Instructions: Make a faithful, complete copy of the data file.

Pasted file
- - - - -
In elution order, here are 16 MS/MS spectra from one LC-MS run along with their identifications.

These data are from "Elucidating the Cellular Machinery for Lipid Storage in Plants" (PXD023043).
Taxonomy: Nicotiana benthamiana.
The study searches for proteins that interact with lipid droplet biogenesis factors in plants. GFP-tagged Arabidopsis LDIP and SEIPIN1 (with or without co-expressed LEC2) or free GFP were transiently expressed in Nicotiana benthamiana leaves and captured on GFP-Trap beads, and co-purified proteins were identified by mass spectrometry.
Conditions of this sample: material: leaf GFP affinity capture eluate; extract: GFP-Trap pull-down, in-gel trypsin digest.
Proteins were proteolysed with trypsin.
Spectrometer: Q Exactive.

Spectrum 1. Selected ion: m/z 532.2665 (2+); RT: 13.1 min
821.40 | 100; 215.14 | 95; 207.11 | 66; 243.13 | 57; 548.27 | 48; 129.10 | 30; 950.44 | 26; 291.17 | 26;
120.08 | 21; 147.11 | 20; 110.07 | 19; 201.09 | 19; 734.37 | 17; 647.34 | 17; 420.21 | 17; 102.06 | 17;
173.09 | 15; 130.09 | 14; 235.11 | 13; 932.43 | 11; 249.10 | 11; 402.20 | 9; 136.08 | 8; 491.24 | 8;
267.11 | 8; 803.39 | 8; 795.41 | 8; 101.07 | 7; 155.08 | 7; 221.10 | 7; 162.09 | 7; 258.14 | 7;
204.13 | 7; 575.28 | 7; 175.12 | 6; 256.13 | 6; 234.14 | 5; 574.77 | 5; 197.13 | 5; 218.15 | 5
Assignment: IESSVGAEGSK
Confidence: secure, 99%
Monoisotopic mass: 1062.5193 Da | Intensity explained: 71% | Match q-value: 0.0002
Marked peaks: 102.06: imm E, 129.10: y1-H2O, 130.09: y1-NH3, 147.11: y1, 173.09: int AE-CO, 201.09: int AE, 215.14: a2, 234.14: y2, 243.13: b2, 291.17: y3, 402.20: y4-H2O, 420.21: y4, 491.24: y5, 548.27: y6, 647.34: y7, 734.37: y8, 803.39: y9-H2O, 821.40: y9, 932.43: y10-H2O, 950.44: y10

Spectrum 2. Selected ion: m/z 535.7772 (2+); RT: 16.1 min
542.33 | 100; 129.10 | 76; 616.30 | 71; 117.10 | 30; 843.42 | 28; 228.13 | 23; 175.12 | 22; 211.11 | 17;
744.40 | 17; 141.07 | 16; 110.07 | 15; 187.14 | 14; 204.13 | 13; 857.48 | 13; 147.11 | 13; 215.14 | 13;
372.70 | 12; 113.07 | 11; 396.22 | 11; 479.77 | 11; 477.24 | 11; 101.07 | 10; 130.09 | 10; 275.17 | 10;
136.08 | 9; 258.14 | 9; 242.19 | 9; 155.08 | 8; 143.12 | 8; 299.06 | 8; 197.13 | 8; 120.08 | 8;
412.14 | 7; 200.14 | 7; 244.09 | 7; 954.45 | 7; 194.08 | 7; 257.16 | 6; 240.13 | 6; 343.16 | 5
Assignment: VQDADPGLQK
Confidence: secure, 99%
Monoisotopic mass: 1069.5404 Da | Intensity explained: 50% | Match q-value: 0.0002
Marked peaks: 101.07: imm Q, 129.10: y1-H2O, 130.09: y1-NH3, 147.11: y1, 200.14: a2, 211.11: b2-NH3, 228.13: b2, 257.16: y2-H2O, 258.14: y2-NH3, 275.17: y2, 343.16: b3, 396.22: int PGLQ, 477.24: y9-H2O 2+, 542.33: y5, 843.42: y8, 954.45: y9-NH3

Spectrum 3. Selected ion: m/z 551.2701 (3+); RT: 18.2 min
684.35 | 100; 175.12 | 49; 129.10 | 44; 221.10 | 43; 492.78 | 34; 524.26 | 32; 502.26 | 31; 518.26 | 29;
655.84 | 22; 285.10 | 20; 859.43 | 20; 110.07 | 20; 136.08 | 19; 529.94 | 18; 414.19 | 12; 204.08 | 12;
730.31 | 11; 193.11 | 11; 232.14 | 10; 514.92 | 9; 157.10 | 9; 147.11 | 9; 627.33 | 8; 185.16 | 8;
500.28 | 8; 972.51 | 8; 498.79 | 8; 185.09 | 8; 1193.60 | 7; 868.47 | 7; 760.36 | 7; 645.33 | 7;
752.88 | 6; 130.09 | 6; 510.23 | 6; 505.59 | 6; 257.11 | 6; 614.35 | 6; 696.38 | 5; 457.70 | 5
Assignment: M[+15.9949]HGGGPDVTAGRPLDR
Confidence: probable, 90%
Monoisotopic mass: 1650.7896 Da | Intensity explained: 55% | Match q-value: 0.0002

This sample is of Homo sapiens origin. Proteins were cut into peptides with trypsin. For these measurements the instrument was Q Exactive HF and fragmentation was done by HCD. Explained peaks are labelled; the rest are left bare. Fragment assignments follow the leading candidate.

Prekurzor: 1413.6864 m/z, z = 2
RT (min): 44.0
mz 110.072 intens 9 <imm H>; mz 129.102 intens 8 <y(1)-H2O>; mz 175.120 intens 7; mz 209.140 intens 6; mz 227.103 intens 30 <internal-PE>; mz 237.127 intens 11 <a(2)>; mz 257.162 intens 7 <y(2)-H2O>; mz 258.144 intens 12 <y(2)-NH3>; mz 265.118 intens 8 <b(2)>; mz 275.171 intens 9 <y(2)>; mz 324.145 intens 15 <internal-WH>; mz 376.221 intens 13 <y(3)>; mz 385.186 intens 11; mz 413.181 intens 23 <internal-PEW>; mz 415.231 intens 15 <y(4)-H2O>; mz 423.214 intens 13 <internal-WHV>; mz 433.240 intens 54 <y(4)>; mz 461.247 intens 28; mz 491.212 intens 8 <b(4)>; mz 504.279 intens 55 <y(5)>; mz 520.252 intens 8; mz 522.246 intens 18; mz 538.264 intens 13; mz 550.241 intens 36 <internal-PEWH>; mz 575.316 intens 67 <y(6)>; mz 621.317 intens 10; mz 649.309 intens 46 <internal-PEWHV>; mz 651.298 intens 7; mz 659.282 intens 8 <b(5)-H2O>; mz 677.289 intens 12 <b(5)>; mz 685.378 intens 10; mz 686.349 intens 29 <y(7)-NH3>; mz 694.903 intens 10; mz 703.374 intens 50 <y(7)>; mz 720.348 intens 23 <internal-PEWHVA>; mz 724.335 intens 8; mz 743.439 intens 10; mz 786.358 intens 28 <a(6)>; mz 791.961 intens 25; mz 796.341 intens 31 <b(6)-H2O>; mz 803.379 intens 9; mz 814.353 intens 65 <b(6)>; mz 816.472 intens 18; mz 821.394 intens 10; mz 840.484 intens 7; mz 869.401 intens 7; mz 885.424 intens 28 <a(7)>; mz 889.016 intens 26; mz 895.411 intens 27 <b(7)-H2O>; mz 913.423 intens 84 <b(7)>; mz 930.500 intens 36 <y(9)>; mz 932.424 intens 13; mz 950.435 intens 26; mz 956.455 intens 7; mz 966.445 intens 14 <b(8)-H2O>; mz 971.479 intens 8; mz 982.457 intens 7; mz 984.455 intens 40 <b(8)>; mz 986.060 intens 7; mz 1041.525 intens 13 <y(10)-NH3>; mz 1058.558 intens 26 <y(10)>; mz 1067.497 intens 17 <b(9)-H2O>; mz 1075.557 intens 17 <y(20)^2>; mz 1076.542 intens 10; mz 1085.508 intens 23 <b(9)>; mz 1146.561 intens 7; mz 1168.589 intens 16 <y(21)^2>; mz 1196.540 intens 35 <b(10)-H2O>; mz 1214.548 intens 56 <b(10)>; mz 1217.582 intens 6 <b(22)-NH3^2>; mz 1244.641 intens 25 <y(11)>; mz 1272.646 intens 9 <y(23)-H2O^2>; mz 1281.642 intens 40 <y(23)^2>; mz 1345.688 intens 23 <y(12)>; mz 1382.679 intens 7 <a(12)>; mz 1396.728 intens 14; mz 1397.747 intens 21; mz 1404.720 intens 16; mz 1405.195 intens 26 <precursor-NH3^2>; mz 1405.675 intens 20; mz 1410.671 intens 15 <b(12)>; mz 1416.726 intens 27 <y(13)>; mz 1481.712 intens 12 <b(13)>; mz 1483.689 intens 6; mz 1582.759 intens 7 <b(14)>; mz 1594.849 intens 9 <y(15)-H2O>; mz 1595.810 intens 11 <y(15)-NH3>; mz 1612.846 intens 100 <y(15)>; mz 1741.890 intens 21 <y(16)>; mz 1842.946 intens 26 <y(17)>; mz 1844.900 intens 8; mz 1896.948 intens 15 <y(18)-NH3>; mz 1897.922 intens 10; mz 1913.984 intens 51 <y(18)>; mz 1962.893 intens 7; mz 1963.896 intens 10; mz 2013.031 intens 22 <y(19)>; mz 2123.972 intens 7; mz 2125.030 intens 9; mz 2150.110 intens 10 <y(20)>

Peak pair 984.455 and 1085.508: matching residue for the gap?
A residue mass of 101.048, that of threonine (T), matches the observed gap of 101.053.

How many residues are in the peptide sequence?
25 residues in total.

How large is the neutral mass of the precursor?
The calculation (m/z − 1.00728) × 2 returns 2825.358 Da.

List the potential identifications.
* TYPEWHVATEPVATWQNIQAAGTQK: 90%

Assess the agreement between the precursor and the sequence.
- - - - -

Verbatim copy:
In elution order, here are 16 MS/MS spectra from one LC-MS run along with their identifications.

These data are from "Elucidating the Cellular Machinery for Lipid Storage in Plants" (PXD023043).
Taxonomy: Nicotiana benthamiana.
The study searches for proteins that interact with lipid droplet biogenesis factors in plants. GFP-tagged Arabidopsis LDIP and SEIPIN1 (with or without co-expressed LEC2) or free GFP were transiently expressed in Nicotiana benthamiana leaves and captured on GFP-Trap beads, and co-purified proteins were identified by mass spectrometry.
Conditions of this sample: material: leaf GFP affinity capture eluate; extract: GFP-Trap pull-down, in-gel trypsin digest.
Proteins were proteolysed with trypsin.
Spectrometer: Q Exactive.

Spectrum 1. Selected ion: m/z 532.2665 (2+); RT: 13.1 min
821.40 | 100; 215.14 | 95; 207.11 | 66; 243.13 | 57; 548.27 | 48; 129.10 | 30; 950.44 | 26; 291.17 | 26;
120.08 | 21; 147.11 | 20; 110.07 | 19; 201.09 | 19; 734.37 | 17; 647.34 | 17; 420.21 | 17; 102.06 | 17;
173.09 | 15; 130.09 | 14; 235.11 | 13; 932.43 | 11; 249.10 | 11; 402.20 | 9; 136.08 | 8; 491.24 | 8;
267.11 | 8; 803.39 | 8; 795.41 | 8; 101.07 | 7; 155.08 | 7; 221.10 | 7; 162.09 | 7; 258.14 | 7;
204.13 | 7; 575.28 | 7; 175.12 | 6; 256.13 | 6; 234.14 | 5; 574.77 | 5; 197.13 | 5; 218.15 | 5
Assignment: IESSVGAEGSK
Confidence: secure, 99%
Monoisotopic mass: 1062.5193 Da | Intensity explained: 71% | Match q-value: 0.0002
Marked peaks: 102.06: imm E, 129.10: y1-H2O, 130.09: y1-NH3, 147.11: y1, 173.09: int AE-CO, 201.09: int AE, 215.14: a2, 234.14: y2, 243.13: b2, 291.17: y3, 402.20: y4-H2O, 420.21: y4, 491.24: y5, 548.27: y6, 647.34: y7, 734.37: y8, 803.39: y9-H2O, 821.40: y9, 932.43: y10-H2O, 950.44: y10

Spectrum 2. Selected ion: m/z 535.7772 (2+); RT: 16.1 min
542.33 | 100; 129.10 | 76; 616.30 | 71; 117.10 | 30; 843.42 | 28; 228.13 | 23; 175.12 | 22; 211.11 | 17;
744.40 | 17; 141.07 | 16; 110.07 | 15; 187.14 | 14; 204.13 | 13; 857.48 | 13; 147.11 | 13; 215.14 | 13;
372.70 | 12; 113.07 | 11; 396.22 | 11; 479.77 | 11; 477.24 | 11; 101.07 | 10; 130.09 | 10; 275.17 | 10;
136.08 | 9; 258.14 | 9; 242.19 | 9; 155.08 | 8; 143.12 | 8; 299.06 | 8; 197.13 | 8; 120.08 | 8;
412.14 | 7; 200.14 | 7; 244.09 | 7; 954.45 | 7; 194.08 | 7; 257.16 | 6; 240.13 | 6; 343.16 | 5
Assignment: VQDADPGLQK
Confidence: secure, 99%
Monoisotopic mass: 1069.5404 Da | Intensity explained: 50% | Match q-value: 0.0002
Marked peaks: 101.07: imm Q, 129.10: y1-H2O, 130.09: y1-NH3, 147.11: y1, 200.14: a2, 211.11: b2-NH3, 228.13: b2, 257.16: y2-H2O, 258.14: y2-NH3, 275.17: y2, 343.16: b3, 396.22: int PGLQ, 477.24: y9-H2O 2+, 542.33: y5, 843.42: y8, 954.45: y9-NH3

Spectrum 3. Selected ion: m/z 551.2701 (3+); RT: 18.2 min
684.35 | 100; 175.12 | 49; 129.10 | 44; 221.10 | 43; 492.78 | 34; 524.26 | 32; 502.26 | 31; 518.26 | 29;
655.84 | 22; 285.10 | 20; 859.43 | 20; 110.07 | 20; 136.08 | 19; 529.94 | 18; 414.19 | 12; 204.08 | 12;
730.31 | 11; 193.11 | 11; 232.14 | 10; 514.92 | 9; 157.10 | 9; 147.11 | 9; 627.33 | 8; 185.16 | 8;
500.28 | 8; 972.51 | 8; 498.79 | 8; 185.09 | 8; 1193.60 | 7; 868.47 | 7; 760.36 | 7; 645.33 | 7;
752.88 | 6; 130.09 | 6; 510.23 | 6; 505.59 | 6; 257.11 | 6; 614.35 | 6; 696.38 | 5; 457.70 | 5
Assignment: M[+15.9949]HGGGPDVTAGRPLDR
Confidence: probable, 90%
Monoisotopic mass: 1650.7896 Da | Intensity explained: 55% | Match q-value: 0.0002

This sample is of Homo sapiens origin. Proteins were cut into peptides with trypsin. For these measurements the instrument was Q Exactive HF and fragmentation was done by HCD. Explained peaks are labelled; the rest are left bare. Fragment assignments follow the leading candidate.

Prekurzor: 1413.6864 m/z, z = 2
RT (min): 44.0
mz 110.072 intens 9 <imm H>; mz 129.102 intens 8 <y(1)-H2O>; mz 175.120 intens 7; mz 209.140 intens 6; mz 227.103 intens 30 <internal-PE>; mz 237.127 intens 11 <a(2)>; mz 257.162 intens 7 <y(2)-H2O>; mz 258.144 intens 12 <y(2)-NH3>; mz 265.118 intens 8 <b(2)>; mz 275.171 intens 9 <y(2)>; mz 324.145 intens 15 <internal-WH>; mz 376.221 intens 13 <y(3)>; mz 385.186 intens 11; mz 413.181 intens 23 <internal-PEW>; mz 415.231 intens 15 <y(4)-H2O>; mz 423.214 intens 13 <internal-WHV>; mz 433.240 intens 54 <y(4)>; mz 461.247 intens 28; mz 491.212 intens 8 <b(4)>; mz 504.279 intens 55 <y(5)>; mz 520.252 intens 8; mz 522.246 intens 18; mz 538.264 intens 13; mz 550.241 intens 36 <internal-PEWH>; mz 575.316 intens 67 <y(6)>; mz 621.317 intens 10; mz 649.309 intens 46 <internal-PEWHV>; mz 651.298 intens 7; mz 659.282 intens 8 <b(5)-H2O>; mz 677.289 intens 12 <b(5)>; mz 685.378 intens 10; mz 686.349 intens 29 <y(7)-NH3>; mz 694.903 intens 10; mz 703.374 intens 50 <y(7)>; mz 720.348 intens 23 <internal-PEWHVA>; mz 724.335 intens 8; mz 743.439 intens 10; mz 786.358 intens 28 <a(6)>; mz 791.961 intens 25; mz 796.341 intens 31 <b(6)-H2O>; mz 803.379 intens 9; mz 814.353 intens 65 <b(6)>; mz 816.472 intens 18; mz 821.394 intens 10; mz 840.484 intens 7; mz 869.401 intens 7; mz 885.424 intens 28 <a(7)>; mz 889.016 intens 26; mz 895.411 intens 27 <b(7)-H2O>; mz 913.423 intens 84 <b(7)>; mz 930.500 intens 36 <y(9)>; mz 932.424 intens 13; mz 950.435 intens 26; mz 956.455 intens 7; mz 966.445 intens 14 <b(8)-H2O>; mz 971.479 intens 8; mz 982.457 intens 7; mz 984.455 intens 40 <b(8)>; mz 986.060 intens 7; mz 1041.525 intens 13 <y(10)-NH3>; mz 1058.558 intens 26 <y(10)>; mz 1067.497 intens 17 <b(9)-H2O>; mz 1075.557 intens 17 <y(20)^2>; mz 1076.542 intens 10; mz 1085.508 intens 23 <b(9)>; mz 1146.561 intens 7; mz 1168.589 intens 16 <y(21)^2>; mz 1196.540 intens 35 <b(10)-H2O>; mz 1214.548 intens 56 <b(10)>; mz 1217.582 intens 6 <b(22)-NH3^2>; mz 1244.641 intens 25 <y(11)>; mz 1272.646 intens 9 <y(23)-H2O^2>; mz 1281.642 intens 40 <y(23)^2>; mz 1345.688 intens 23 <y(12)>; mz 1382.679 intens 7 <a(12)>; mz 1396.728 intens 14; mz 1397.747 intens 21; mz 1404.720 intens 16; mz 1405.195 intens 26 <precursor-NH3^2>; mz 1405.675 intens 20; mz 1410.671 intens 15 <b(12)>; mz 1416.726 intens 27 <y(13)>; mz 1481.712 intens 12 <b(13)>; mz 1483.689 intens 6; mz 1582.759 intens 7 <b(14)>; mz 1594.849 intens 9 <y(15)-H2O>; mz 1595.810 intens 11 <y(15)-NH3>; mz 1612.846 intens 100 <y(15)>; mz 1741.890 intens 21 <y(16)>; mz 1842.946 intens 26 <y(17)>; mz 1844.900 intens 8; mz 1896.948 intens 15 <y(18)-NH3>; mz 1897.922 intens 10; mz 1913.984 intens 51 <y(18)>; mz 1962.893 intens 7; mz 1963.896 intens 10; mz 2013.031 intens 22 <y(19)>; mz 2123.972 intens 7; mz 2125.030 intens 9; mz 2150.110 intens 10 <y(20)>

Peak pair 984.455 and 1085.508: matching residue for the gap?
A residue mass of 101.048, that of threonine (T), matches the observed gap of 101.053.

How many residues are in the peptide sequence?
25 residues in total.

How large is the neutral mass of the precursor?
The calculation (m/z − 1.00728) × 2 returns 2825.358 Da.

List the potential identifications.
* TYPEWHVATEPVATWQNIQAAGTQK: 90%

Assess the agreement between the precursor and the sequence.